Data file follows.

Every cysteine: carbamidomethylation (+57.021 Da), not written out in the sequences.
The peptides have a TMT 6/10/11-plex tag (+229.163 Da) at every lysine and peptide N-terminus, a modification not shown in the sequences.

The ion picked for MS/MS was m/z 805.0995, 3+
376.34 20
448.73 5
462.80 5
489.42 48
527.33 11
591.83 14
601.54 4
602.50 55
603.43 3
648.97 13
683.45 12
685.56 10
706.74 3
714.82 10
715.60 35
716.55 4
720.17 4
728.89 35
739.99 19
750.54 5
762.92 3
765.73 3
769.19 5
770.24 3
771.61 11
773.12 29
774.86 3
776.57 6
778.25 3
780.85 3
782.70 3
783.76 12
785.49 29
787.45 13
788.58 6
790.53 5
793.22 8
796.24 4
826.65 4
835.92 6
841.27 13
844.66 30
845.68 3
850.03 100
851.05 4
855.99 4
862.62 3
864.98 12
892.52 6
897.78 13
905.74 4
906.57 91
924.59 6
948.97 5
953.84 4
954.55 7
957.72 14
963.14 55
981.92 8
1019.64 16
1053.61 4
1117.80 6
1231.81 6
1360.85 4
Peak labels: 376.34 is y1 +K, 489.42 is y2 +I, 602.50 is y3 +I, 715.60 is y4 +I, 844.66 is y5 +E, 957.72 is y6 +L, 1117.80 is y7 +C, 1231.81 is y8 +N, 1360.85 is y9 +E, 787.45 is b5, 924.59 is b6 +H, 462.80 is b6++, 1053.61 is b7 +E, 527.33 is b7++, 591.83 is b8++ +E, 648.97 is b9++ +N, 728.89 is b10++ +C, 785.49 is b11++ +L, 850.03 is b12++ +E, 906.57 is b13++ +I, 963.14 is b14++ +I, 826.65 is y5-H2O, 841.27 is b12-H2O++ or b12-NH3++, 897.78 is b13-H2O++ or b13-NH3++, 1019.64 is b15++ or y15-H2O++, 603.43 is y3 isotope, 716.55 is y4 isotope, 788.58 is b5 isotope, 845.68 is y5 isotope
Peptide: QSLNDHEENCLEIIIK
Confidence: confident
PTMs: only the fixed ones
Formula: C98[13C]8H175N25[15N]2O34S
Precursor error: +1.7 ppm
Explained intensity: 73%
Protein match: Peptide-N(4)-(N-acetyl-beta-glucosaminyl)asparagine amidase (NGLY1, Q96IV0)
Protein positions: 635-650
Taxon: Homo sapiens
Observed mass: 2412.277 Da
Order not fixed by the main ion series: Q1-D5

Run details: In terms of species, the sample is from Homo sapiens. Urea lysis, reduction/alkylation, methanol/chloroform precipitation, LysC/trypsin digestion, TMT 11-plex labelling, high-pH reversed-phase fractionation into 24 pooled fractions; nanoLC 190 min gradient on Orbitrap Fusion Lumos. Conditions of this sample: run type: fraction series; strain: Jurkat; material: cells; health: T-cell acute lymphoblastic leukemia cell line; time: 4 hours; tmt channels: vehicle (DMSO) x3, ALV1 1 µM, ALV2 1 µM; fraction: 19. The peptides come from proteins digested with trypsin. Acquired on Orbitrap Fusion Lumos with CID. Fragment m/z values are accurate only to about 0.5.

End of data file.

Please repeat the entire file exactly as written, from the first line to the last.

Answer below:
Every cysteine: carbamidomethylation (+57.021 Da), not written out in the sequences.
The peptides have a TMT 6/10/11-plex tag (+229.163 Da) at every lysine and peptide N-terminus, a modification not shown in the sequences.

The ion picked for MS/MS was m/z 805.0995, 3+
376.34 20
448.73 5
462.80 5
489.42 48
527.33 11
591.83 14
601.54 4
602.50 55
603.43 3
648.97 13
683.45 12
685.56 10
706.74 3
714.82 10
715.60 35
716.55 4
720.17 4
728.89 35
739.99 19
750.54 5
762.92 3
765.73 3
769.19 5
770.24 3
771.61 11
773.12 29
774.86 3
776.57 6
778.25 3
780.85 3
782.70 3
783.76 12
785.49 29
787.45 13
788.58 6
790.53 5
793.22 8
796.24 4
826.65 4
835.92 6
841.27 13
844.66 30
845.68 3
850.03 100
851.05 4
855.99 4
862.62 3
864.98 12
892.52 6
897.78 13
905.74 4
906.57 91
924.59 6
948.97 5
953.84 4
954.55 7
957.72 14
963.14 55
981.92 8
1019.64 16
1053.61 4
1117.80 6
1231.81 6
1360.85 4
Peak labels: 376.34 is y1 +K, 489.42 is y2 +I, 602.50 is y3 +I, 715.60 is y4 +I, 844.66 is y5 +E, 957.72 is y6 +L, 1117.80 is y7 +C, 1231.81 is y8 +N, 1360.85 is y9 +E, 787.45 is b5, 924.59 is b6 +H, 462.80 is b6++, 1053.61 is b7 +E, 527.33 is b7++, 591.83 is b8++ +E, 648.97 is b9++ +N, 728.89 is b10++ +C, 785.49 is b11++ +L, 850.03 is b12++ +E, 906.57 is b13++ +I, 963.14 is b14++ +I, 826.65 is y5-H2O, 841.27 is b12-H2O++ or b12-NH3++, 897.78 is b13-H2O++ or b13-NH3++, 1019.64 is b15++ or y15-H2O++, 603.43 is y3 isotope, 716.55 is y4 isotope, 788.58 is b5 isotope, 845.68 is y5 isotope
Peptide: QSLNDHEENCLEIIIK
Confidence: confident
PTMs: only the fixed ones
Formula: C98[13C]8H175N25[15N]2O34S
Precursor error: +1.7 ppm
Explained intensity: 73%
Protein match: Peptide-N(4)-(N-acetyl-beta-glucosaminyl)asparagine amidase (NGLY1, Q96IV0)
Protein positions: 635-650
Taxon: Homo sapiens
Observed mass: 2412.277 Da
Order not fixed by the main ion series: Q1-D5

Run details: In terms of species, the sample is from Homo sapiens. Urea lysis, reduction/alkylation, methanol/chloroform precipitation, LysC/trypsin digestion, TMT 11-plex labelling, high-pH reversed-phase fractionation into 24 pooled fractions; nanoLC 190 min gradient on Orbitrap Fusion Lumos. Conditions of this sample: run type: fraction series; strain: Jurkat; material: cells; health: T-cell acute lymphoblastic leukemia cell line; time: 4 hours; tmt channels: vehicle (DMSO) x3, ALV1 1 µM, ALV2 1 µM; fraction: 19. The peptides come from proteins digested with trypsin. Acquired on Orbitrap Fusion Lumos with CID. Fragment m/z values are accurate only to about 0.5.